Psychological barriers negatively affect the ability to communicate well in the healthcare environment. It has a great influence on the three elements of communication, which is sending, receiving, and interpretation. Fear and stress are the most common psychological barriers, it affects both new nurses, and experts, though it is mostly the latter are affected most as they are new in the work set up, and have no skills to sustain the demands of the nursing profession[ CITATION Har08 l 1033 ]. The fact that graduate nurses are in a new environment and therefore experiencing change acts as a barrier to effective communication, which happens in several ways. New graduate nurses sometimes fear to ask questions regarding the process of conducting a new procedure. The fear stems from the idea that their colleagues will view them as incompetent. This blocks the new nurse from gaining new ideas and skills from their seniors. In some instances, they are reluctant to share their knowledge fearing of backlash where they are viewed as confrontational in nature [ CITATION Cat15 l 1033 ].

Additionally, the new environment has expert nurses who are well trained and experienced, they seem to be competent, and in control, an issue that instills feelings of inadequacy among novice nurses. On the other hand, the fear in the new environment is a communication barrier on how they interact with patients within their care, thus compromising the quality of service delivery. As a communication barrier, fear prevents novice nurses from taking advantage of the expertise nurses, and learning from them, forgetting the fact that the senior nurses were once as inexperienced as them. In the new environment, graduate nurses are afraid of making mistakes, and failing to meet the high standards of expectation that the nursing profession calls for[ CITATION Cat15 l 1033 ].

Coupled with fear, stress adds up to the existing communication barrier, the healthcare environment is so demanding, complex medical conditions that patients suffer from, work overload, personal problems, and experiences may sometimes be too heavy a burden for new nurses to shoulder [ CITATION Rus13 l 2057 ]. Hospitals are registering many cases of cancer, heart diseases, diabetes, renal failure, and mental health problems. Complex conditions are because of the increase in the number of chronic diseases in the new age, and the lack of resources to seek medical attention in the early stages of diseases. In recent days, the access to services such as prevention care, primary care, and under-funding of hospitals have added to the strain of obtaining health services [ CITATION Hof16 l 2057 ]. In the backdrop of this complex background and medical conditions, the allocation of such patients to new graduate nurses has a degenerative influence on their transformation process. The healthcare requirements of this complex needs subject them to constant anxiety and stress, thus further demoralizing them [ CITATION Osl09 l 2057 ].The result is continuous stressful conditions that affect the nurses’ interaction and communication with others, thus failing to fit into the new environment.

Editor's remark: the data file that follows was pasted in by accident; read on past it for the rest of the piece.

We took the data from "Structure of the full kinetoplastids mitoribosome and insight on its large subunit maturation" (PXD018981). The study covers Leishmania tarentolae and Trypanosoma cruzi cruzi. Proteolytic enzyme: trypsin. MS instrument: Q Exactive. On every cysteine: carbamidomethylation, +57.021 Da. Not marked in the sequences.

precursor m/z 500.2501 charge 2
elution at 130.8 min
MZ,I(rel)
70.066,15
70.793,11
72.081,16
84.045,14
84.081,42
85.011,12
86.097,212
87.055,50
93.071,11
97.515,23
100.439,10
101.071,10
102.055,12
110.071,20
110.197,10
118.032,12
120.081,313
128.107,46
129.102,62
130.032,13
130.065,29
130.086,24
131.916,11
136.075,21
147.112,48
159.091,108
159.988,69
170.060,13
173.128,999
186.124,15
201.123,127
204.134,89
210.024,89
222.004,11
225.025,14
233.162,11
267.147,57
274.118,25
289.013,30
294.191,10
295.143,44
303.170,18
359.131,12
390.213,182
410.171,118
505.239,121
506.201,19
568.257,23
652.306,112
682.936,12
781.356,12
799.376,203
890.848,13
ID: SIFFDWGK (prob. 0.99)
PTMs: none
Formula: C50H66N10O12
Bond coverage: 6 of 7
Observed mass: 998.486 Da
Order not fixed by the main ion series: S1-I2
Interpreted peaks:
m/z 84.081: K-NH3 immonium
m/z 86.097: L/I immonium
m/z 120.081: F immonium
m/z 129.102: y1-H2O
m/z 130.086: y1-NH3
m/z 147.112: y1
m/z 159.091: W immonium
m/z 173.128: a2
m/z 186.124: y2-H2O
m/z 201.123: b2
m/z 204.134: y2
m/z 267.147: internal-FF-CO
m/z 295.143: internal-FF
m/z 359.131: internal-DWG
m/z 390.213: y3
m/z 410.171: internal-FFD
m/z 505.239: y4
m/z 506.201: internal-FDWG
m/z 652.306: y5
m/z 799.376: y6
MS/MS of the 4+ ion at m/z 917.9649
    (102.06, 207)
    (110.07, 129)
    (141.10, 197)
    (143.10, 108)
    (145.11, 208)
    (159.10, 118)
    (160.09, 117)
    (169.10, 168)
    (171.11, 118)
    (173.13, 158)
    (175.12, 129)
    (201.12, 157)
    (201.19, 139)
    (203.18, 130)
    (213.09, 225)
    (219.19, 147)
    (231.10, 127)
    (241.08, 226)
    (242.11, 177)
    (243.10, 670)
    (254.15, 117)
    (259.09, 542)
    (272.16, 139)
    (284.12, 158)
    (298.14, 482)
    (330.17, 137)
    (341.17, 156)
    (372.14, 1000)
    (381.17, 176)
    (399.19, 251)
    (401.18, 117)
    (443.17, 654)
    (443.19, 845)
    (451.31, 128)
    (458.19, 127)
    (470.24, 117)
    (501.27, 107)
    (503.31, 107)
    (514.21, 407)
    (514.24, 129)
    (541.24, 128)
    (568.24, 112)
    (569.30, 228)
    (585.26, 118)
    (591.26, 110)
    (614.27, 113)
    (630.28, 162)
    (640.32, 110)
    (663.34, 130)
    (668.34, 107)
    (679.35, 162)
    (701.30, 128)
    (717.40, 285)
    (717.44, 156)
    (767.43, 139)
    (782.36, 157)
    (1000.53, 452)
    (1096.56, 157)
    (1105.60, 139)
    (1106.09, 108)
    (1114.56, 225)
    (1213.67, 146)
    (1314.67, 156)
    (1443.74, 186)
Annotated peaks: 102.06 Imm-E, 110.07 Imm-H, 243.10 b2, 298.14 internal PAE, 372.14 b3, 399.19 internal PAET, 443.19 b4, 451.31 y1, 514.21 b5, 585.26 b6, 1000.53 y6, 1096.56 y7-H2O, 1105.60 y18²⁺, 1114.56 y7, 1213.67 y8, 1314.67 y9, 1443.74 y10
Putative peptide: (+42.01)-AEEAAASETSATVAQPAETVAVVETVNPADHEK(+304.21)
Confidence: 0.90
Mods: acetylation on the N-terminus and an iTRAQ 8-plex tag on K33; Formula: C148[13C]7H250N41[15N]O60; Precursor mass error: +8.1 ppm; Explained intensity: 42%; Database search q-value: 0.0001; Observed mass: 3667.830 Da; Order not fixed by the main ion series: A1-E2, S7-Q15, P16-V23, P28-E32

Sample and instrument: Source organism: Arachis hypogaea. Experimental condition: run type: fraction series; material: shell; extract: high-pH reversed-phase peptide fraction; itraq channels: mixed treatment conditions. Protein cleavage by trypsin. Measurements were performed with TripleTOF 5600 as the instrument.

Equally important, the attitude that new nurses and senior nurses have towards each other is unhealthy and detrimental to the effectiveness of their communication. The cold relationship that exists between them has created a negative perception towards each other, further straining their personal and professional relationship. A factor attributed to the lack of recognition and poor transition experience process. New graduate nurses expect to join health services where they are received warmly under a receptive environment. Conversely, in most cases the workplace environment is never welcoming, characterized by a cold reception, disrespectful feedback, and bullying in some instances [ CITATION Mal11 l 2057 ].